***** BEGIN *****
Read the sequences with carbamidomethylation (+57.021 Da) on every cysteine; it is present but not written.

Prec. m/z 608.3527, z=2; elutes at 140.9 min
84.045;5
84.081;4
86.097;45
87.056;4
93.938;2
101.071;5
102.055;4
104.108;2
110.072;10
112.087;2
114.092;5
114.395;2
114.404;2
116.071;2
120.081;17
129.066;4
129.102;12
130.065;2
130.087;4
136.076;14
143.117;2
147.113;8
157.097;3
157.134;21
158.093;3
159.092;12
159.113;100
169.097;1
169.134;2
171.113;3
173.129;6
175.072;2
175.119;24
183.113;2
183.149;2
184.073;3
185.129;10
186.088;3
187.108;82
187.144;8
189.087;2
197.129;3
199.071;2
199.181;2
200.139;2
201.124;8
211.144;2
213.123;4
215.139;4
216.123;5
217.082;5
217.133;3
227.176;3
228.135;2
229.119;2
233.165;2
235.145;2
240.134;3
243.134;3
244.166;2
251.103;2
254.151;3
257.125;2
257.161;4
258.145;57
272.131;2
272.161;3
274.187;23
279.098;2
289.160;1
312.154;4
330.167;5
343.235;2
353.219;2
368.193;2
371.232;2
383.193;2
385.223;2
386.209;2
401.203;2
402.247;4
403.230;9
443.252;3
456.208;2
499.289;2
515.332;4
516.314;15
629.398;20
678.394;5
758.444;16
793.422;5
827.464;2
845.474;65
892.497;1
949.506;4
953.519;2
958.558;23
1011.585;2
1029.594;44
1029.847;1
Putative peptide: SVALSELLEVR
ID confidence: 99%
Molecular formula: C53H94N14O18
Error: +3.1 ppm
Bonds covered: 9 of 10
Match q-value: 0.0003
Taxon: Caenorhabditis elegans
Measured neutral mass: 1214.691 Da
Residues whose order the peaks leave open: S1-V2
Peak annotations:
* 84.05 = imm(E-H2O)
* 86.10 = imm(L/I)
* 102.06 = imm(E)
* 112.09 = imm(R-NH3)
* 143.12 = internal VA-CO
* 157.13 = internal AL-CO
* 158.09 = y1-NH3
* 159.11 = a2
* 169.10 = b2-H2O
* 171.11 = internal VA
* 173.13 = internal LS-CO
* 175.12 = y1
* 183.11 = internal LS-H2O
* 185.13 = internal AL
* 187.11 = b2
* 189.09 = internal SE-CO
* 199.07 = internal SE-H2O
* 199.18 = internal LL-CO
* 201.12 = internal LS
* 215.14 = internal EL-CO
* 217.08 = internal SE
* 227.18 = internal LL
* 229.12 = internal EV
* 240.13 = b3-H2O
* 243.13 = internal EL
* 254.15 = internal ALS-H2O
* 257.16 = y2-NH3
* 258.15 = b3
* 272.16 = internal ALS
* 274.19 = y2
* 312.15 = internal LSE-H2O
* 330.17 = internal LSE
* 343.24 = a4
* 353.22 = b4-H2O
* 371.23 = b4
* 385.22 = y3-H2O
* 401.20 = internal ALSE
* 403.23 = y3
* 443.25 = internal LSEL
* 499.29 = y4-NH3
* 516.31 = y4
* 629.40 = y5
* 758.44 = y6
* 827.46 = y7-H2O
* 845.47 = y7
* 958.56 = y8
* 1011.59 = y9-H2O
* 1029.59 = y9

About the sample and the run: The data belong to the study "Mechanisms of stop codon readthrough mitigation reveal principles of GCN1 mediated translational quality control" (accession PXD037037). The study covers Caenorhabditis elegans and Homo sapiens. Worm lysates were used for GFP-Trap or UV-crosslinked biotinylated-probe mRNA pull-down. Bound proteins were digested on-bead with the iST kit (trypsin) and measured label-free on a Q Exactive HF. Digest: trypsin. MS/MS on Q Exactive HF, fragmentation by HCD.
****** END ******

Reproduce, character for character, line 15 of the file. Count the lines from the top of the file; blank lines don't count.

114.404;2